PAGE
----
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I am a OOP-newbie - and I like this book a lot :-)

 

None of the the two classes in the chapter, User and Page, have a $pdo in the constructer. This means that all db-handling(select, insert) is in the controller-pages and not in the classes. There could be a getUserName-method in the User-class, but no.

 

I found another userclass on the internet where the $pdo is in the constructor, and then I can make a getUserName-method. BUT - if I then want to make some of the db-handling in the controller-page and not inside the class, the $pdo is required in the constructor, if I want to fetch data into my object. So I can't do that?

Error: Missing argument 1 for User::__construct()

 

It seems like that if I have the $pdo in the constructor, I MUST do all db-handling inside the class. And if I dont have the $pdo in the constructor I MUST do all db-handling outside the class(in the controller page).

 

My question is: when should I have the $pdo in my constructor?

 

Kim K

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There's no definite answer here. It pretty much depends on what you need to do with the class. There's a principle called the "Single responsibility principle" I really like. It says that a class and each method should only have one responsibility. This can often be a bit tricky to define, but "representing a User instance" and "creating a User instance" is so different they should probably be handled by different classes... So, how can do we do that?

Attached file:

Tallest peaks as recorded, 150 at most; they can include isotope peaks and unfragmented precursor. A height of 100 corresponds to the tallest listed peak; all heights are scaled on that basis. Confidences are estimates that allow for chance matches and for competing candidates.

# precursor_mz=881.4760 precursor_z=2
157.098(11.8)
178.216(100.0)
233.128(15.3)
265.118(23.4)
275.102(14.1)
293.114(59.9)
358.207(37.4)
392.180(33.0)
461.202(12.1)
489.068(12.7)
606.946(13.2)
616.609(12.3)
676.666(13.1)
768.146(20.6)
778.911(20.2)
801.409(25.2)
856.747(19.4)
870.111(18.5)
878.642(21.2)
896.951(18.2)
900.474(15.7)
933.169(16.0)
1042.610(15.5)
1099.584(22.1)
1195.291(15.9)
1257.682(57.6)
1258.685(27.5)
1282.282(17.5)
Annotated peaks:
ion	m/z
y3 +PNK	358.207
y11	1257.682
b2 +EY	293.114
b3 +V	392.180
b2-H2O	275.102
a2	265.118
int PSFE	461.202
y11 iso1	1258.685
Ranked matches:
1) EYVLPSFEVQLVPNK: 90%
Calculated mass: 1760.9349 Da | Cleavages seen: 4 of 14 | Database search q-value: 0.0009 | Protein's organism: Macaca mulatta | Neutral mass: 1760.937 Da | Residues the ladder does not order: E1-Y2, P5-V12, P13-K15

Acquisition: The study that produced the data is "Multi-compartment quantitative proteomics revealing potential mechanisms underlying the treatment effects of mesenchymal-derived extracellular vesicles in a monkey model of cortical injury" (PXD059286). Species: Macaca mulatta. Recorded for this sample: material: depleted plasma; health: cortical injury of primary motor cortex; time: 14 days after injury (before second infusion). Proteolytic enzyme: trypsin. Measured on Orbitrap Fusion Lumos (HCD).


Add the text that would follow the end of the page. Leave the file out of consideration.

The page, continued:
1. Create a model:

Create a new class that takes the PDO object in the constructor and add methods for operations such a CRUD. On Select-type operations, build a User object and return it. The class will resemble the typical "Model" classes you find in frameworks. This is (often) my preferred way to handle this.

class User
{
    // As normal
}

class UserModel
{

    private $pdo;

    public function __constructor ( PDO $pdo )
    {
        $this->pdo = $pdo;
    }

    public function fetchById( $userId )
    {
        $result = // Perform PDO query and fetch to result:
      
        return new User( $result->username, .... ); // Create object
    }

}

2. Use a Factory:

Create a factory method or a class. If all you need to do with an object is creating it (as is often the case) a factory method can be suitable:

class User 
{

    // vars

    private function __construct( $username, $realName, $accessLevel )
    {
        $this->username = $username;
        ....
    }
    
    public static function createById( PDO $pdo, $userId )
    {
        // use PDO to fetch user into $row....
        return new self($row->userName, $row->realName, $row->accessLevel);
    }
}
  • Upvote 1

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Thanks Antonio

 

Both are good solutions, I think I like number 2 most, because there's only one class, and then I can bring the $pdo in only in some methods as an argument - where I need it.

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There are sure benefits to both methods. You can of course also move methods into a new class if they start to grow a lot in number. You'd then simply make the constructor public (You can do that anyway if you prefer) and use the class name instead of self.

 

Glad I could help out.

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